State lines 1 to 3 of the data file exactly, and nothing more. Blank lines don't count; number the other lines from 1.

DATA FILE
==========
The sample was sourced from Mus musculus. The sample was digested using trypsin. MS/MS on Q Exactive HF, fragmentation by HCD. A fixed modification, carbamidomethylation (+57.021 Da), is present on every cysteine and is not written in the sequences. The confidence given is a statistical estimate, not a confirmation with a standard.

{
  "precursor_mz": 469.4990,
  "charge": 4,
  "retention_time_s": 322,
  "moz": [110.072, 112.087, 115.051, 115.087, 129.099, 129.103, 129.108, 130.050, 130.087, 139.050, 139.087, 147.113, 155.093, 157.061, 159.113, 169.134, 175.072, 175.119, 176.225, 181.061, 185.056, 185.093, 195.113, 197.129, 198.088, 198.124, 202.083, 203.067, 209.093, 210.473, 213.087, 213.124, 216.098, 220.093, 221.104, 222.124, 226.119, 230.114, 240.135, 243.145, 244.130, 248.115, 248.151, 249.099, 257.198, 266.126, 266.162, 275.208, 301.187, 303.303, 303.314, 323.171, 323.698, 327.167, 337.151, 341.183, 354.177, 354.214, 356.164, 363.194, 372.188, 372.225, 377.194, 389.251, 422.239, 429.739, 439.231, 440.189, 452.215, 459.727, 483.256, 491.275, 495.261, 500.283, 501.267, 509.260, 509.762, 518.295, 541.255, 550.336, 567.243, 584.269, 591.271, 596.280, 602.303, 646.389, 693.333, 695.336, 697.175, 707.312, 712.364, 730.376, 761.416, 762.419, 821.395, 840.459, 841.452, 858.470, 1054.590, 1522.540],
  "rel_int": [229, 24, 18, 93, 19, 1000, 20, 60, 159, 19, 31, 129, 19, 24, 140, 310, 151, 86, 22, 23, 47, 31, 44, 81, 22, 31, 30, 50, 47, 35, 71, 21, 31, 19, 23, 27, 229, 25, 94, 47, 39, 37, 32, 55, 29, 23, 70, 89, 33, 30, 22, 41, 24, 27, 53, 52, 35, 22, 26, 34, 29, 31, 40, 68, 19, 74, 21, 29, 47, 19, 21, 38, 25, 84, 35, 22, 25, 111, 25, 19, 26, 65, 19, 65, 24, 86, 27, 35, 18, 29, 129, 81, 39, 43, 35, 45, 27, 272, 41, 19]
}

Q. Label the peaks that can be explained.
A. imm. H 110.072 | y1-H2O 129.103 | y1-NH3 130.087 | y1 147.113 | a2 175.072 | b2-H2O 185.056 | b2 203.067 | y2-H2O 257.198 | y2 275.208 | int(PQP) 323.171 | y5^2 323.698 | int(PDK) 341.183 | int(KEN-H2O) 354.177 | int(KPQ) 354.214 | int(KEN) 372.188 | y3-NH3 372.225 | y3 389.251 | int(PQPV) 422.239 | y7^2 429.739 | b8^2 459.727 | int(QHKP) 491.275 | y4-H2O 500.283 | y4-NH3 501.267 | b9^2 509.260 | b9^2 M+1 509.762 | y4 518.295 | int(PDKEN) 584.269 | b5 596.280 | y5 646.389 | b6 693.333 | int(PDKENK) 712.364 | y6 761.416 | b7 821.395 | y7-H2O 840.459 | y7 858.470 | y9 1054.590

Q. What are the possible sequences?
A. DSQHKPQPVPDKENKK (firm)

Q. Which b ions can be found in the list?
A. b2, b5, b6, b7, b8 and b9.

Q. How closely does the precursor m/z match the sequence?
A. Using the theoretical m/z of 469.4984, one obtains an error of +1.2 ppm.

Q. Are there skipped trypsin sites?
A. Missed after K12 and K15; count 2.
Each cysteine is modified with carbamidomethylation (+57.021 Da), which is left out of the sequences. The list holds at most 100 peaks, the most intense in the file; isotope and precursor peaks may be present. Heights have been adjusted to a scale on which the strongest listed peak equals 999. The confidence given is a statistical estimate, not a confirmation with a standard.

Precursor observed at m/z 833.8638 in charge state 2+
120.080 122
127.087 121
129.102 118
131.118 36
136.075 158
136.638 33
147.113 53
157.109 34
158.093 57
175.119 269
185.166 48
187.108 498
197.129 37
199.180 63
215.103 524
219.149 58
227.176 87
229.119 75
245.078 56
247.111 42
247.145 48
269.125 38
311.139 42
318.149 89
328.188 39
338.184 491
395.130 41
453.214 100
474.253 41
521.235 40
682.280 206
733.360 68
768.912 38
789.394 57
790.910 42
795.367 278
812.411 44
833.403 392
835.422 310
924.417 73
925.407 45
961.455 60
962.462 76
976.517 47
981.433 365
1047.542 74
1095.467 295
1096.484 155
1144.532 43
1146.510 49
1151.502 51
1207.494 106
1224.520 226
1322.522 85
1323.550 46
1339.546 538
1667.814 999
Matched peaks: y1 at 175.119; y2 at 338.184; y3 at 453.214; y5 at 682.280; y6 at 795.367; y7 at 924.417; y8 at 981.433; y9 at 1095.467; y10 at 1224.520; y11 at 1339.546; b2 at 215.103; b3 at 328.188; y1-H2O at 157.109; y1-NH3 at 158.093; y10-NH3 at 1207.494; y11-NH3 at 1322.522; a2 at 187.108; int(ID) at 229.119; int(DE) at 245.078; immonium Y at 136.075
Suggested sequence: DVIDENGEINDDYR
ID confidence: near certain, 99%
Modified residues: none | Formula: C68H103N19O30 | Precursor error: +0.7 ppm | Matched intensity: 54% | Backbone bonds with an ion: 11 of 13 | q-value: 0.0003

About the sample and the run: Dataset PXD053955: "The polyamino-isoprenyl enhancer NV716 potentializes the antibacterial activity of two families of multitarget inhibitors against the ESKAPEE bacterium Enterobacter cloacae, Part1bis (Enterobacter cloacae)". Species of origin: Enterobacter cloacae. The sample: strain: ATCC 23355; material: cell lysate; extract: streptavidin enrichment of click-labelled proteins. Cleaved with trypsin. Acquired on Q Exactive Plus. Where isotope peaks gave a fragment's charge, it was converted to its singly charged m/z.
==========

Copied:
The sample was sourced from Mus musculus. The sample was digested using trypsin. MS/MS on Q Exactive HF, fragmentation by HCD. A fixed modification, carbamidomethylation (+57.021 Da), is present on every cysteine and is not written in the sequences. The confidence given is a statistical estimate, not a confirmation with a standard.

{
  "precursor_mz": 469.4990,